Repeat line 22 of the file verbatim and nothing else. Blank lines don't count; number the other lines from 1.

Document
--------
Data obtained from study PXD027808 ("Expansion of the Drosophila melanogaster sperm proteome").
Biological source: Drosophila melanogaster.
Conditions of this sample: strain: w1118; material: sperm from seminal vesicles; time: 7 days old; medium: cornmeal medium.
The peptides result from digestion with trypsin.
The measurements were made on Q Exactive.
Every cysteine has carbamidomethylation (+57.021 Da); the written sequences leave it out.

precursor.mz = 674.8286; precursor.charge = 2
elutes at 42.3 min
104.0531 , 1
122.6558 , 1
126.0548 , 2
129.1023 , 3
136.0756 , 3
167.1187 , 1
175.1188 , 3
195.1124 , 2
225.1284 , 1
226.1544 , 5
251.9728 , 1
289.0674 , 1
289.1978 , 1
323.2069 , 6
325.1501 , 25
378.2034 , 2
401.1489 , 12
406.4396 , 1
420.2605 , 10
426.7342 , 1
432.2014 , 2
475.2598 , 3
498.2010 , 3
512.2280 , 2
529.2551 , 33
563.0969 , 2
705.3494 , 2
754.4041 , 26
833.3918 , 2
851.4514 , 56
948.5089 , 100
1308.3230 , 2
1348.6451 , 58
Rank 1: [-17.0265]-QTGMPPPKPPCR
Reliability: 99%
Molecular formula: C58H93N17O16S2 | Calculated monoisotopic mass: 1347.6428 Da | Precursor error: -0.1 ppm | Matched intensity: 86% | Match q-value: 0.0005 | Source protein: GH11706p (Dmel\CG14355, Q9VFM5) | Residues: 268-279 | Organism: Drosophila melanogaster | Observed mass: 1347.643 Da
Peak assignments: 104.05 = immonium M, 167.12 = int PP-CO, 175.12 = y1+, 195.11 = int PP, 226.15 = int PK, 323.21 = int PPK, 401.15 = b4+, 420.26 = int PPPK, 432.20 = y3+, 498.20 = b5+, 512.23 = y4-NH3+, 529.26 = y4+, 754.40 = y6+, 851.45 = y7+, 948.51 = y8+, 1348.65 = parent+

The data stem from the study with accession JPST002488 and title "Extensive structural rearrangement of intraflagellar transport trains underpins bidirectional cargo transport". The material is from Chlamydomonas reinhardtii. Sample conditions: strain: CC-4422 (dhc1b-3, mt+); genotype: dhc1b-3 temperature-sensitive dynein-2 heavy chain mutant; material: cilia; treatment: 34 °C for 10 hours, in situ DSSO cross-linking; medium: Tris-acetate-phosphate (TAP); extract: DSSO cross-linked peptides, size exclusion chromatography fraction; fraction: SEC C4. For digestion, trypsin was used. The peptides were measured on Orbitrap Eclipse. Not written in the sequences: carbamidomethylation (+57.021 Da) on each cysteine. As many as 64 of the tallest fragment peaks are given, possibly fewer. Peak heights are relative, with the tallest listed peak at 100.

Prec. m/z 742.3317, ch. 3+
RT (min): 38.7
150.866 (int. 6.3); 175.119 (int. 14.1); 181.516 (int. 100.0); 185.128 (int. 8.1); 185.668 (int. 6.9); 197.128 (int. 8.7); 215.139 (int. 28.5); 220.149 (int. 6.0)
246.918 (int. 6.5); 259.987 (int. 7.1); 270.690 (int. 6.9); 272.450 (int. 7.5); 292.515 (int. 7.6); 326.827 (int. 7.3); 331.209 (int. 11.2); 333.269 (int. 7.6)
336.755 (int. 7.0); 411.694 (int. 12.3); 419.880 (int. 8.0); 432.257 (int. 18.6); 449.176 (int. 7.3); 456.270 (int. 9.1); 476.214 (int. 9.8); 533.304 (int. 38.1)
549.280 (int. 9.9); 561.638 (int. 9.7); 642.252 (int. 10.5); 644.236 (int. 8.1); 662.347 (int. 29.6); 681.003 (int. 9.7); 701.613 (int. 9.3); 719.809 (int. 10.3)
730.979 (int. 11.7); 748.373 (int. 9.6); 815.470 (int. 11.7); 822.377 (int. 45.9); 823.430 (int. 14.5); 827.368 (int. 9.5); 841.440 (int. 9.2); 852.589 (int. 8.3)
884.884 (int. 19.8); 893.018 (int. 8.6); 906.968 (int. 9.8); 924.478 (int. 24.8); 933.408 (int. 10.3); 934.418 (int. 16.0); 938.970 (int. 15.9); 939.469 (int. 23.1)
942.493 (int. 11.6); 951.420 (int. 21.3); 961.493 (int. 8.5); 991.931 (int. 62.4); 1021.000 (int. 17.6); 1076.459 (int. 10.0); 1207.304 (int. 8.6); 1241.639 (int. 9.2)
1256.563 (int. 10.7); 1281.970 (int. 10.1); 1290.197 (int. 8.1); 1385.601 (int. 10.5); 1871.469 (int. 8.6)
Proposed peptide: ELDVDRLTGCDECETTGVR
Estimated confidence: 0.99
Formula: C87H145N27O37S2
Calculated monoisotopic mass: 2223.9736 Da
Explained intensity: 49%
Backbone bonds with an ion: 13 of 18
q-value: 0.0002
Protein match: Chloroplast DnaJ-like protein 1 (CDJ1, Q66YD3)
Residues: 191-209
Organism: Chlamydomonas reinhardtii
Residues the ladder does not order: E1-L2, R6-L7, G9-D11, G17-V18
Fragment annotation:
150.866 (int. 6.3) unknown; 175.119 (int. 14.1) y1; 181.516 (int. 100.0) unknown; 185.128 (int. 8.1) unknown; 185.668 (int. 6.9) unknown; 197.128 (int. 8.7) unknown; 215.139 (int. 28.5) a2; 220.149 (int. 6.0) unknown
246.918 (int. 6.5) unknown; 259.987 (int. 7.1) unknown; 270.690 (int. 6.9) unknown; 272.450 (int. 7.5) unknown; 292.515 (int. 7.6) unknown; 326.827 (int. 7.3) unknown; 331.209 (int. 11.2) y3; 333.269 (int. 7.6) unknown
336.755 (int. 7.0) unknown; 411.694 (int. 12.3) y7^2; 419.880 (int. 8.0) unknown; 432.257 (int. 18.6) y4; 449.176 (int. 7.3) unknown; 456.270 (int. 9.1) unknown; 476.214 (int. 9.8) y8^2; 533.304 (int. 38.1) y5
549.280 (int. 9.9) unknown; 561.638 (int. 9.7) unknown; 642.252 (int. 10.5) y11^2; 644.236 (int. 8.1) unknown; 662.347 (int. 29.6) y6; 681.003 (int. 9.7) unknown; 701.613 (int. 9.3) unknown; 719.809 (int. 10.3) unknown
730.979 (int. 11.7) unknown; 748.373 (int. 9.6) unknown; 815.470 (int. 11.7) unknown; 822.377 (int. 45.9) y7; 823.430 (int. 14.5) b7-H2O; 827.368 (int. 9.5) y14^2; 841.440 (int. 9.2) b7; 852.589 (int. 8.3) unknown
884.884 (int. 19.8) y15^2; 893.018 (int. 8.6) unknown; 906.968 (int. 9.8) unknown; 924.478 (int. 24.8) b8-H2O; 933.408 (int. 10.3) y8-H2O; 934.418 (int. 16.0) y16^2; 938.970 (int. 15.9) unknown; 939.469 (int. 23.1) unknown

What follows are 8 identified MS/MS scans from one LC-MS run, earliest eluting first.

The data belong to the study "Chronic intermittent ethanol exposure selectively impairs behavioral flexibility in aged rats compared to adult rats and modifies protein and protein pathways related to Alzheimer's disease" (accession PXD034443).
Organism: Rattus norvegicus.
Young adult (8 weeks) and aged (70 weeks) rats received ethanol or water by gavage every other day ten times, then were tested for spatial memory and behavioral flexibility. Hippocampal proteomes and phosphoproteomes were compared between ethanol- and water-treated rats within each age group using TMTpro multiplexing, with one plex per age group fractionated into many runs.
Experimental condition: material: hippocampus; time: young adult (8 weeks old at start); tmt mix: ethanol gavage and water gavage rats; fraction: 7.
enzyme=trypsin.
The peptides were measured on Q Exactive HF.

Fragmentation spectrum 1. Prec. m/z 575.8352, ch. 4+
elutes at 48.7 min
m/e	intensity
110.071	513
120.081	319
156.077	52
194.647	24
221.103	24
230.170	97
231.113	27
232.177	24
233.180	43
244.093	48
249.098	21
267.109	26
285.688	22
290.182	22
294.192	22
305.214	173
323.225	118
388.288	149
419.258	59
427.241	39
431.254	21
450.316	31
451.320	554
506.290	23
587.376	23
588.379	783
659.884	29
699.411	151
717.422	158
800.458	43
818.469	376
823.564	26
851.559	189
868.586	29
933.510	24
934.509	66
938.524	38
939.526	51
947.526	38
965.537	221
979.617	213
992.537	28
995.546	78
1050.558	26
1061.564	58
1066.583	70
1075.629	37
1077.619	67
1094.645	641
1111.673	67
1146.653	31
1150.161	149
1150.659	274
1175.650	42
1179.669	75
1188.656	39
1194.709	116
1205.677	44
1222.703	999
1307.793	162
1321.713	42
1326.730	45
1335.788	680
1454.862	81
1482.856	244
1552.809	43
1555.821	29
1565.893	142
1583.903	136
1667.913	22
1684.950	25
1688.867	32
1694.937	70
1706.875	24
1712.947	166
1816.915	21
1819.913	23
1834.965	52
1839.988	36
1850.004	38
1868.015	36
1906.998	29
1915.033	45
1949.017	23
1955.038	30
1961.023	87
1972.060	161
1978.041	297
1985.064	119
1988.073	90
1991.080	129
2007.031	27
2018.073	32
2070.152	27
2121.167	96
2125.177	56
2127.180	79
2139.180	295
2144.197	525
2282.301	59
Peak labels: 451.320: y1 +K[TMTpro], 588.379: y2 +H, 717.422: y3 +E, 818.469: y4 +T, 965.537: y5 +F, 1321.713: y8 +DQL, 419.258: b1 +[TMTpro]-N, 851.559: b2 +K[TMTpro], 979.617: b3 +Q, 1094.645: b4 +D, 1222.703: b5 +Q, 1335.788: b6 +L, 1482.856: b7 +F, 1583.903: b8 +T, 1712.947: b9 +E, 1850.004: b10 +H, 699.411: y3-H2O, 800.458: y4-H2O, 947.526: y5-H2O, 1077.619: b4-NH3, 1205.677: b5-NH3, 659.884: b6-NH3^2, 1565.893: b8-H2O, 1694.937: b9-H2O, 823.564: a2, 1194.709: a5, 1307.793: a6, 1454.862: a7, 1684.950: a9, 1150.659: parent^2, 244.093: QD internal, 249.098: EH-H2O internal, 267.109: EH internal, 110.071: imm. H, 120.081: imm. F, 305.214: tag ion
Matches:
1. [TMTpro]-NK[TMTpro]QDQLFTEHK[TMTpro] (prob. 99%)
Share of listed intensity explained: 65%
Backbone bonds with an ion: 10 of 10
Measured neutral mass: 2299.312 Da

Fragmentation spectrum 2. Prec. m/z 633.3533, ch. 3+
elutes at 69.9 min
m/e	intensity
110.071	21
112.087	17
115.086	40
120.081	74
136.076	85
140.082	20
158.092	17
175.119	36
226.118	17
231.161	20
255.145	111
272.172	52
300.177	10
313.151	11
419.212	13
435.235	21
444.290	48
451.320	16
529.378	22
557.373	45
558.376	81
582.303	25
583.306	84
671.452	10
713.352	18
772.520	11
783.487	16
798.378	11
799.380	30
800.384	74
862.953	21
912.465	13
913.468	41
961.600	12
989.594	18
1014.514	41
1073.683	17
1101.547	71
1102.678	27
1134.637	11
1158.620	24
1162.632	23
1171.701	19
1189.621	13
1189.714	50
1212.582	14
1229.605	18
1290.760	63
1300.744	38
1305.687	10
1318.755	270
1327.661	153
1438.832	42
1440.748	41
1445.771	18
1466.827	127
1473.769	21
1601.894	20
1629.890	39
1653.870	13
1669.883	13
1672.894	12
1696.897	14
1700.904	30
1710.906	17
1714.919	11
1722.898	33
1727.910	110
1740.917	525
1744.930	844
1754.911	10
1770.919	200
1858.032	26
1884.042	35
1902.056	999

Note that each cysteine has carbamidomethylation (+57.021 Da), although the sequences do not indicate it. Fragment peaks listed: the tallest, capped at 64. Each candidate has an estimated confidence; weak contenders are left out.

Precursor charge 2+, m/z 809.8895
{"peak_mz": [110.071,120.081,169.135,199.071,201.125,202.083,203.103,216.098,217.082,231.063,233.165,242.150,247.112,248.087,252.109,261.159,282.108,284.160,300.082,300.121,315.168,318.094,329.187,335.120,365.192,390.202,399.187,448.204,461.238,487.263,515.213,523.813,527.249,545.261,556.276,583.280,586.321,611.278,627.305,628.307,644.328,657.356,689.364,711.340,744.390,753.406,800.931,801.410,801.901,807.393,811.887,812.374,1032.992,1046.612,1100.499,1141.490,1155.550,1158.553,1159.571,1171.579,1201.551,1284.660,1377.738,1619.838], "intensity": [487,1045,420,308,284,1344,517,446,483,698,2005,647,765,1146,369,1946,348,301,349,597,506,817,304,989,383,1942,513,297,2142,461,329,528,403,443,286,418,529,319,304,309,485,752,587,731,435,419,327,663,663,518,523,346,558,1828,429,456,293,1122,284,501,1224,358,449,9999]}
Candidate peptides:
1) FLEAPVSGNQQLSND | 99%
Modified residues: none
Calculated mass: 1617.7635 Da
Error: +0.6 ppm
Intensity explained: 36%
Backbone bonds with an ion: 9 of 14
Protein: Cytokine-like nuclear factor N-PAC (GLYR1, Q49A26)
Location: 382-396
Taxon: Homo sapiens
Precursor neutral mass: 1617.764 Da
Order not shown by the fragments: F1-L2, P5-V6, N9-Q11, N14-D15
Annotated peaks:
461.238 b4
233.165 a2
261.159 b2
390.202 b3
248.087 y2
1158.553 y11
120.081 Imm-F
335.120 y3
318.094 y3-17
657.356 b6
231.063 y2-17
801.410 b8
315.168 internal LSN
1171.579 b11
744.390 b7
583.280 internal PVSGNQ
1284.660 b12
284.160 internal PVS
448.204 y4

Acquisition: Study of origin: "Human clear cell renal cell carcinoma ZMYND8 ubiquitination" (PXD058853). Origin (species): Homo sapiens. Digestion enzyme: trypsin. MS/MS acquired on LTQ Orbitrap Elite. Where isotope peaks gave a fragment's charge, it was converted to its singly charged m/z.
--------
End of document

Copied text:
323.2069 , 6